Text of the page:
Archives for Capitol Hillbillies

So, what does this tax bill stuff really mean for you?

The new tax law signed by President Barack Obama Friday will spare millions of Americans from a big tax increase on Jan. 1. It also includes a new cut in Social Security payroll taxes next year. A look at how typical taxpayers will fare in 2011: ___ Taxpayer: A single person with no children, making $50,000 a year in wages. The taxpayer rents an apartment and pays $3,500 in college expenses. Tax bill without the law: $9,255. Tax bill with the law: $5,975. Savings: $3,280. Why: Income taxes would be lower because of lower tax rates and a more generous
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Obama claims tax deal will help middle class

President Barack Obama says a tax cut package that’s about to become law will give a much-needed holiday-season boost to middle class Americans and spur the ailing economy. The president called the deal “real money that’s going to make a real difference in people’s lives.” Obama spoke Friday before signing the $858 billion bill that retains Bush-era tax rates for all, while extending unemployment benefits and cutting the Social Security tax. The president negotiated the deal with Republicans, infuriating many liberals. Nonetheless the House passed it easily late Thursday, a day after the Senate did the same. A rare bipartisan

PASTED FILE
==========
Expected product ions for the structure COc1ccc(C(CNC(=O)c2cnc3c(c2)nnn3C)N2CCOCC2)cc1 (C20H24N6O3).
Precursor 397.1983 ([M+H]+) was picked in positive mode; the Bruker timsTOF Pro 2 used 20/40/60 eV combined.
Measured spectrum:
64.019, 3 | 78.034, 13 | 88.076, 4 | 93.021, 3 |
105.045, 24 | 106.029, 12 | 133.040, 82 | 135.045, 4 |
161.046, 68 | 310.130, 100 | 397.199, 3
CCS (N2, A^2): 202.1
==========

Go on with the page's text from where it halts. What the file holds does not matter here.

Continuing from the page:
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Once again, a court will decide an election

Legal wrangling over Alaska’s contested U.S. Senate race reached the state Supreme Court Friday, with justices hearing Republican Joe Miller‘s appeal of a lower court ruling that amounted to a victory for rival Lisa Murkowski. Miller is appealing a state judge’s decision to toss out his challenge to the handling of the election and counting of write-in ballots for Murkowski, who waged a write-in campaign after losing the GOP primary to Miller. The state Supreme Court did not immediately rule Friday. Miller wants the results of the election invalidated, and a recount to ensure what he has called a fair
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Obama’s tax bill means nothing to long-term jobless

The tax-cut bill President Barack Obama is expected to sign Friday renews benefits for millions of unemployed people. But it does nothing for hundreds of thousands who have been out of work so long they’ve used up all benefits available to them. In the 25 states with unemployment of at least 8.5 percent, people can receive up to 99 weeks in aid. In other states, the unemployed get less than 99 weeks — in some cases just 60 weeks, according to the Center for Budget and Policy Priorities. The bill keeps 99 weeks as the maximum anyone can receive. It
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Now it’s the ‘Obama’ tax cut

Displaying a new style of compromising, President Barack Obama invited Democrats and Republicans alike to the White House on Friday for the signing of a massive tax package that frayed his relations with liberals, caused him to abandon a pledge not to extend tax cuts to the rich and heralded a new balance of power in the capital. The package retains Bush-era tax rates for all taxpayers, offers 13 months of extended unemployment benefits to the jobless and attempts to stimulate the economy with a payroll tax cut for all workers. The agreement, struck 10 days ago between the White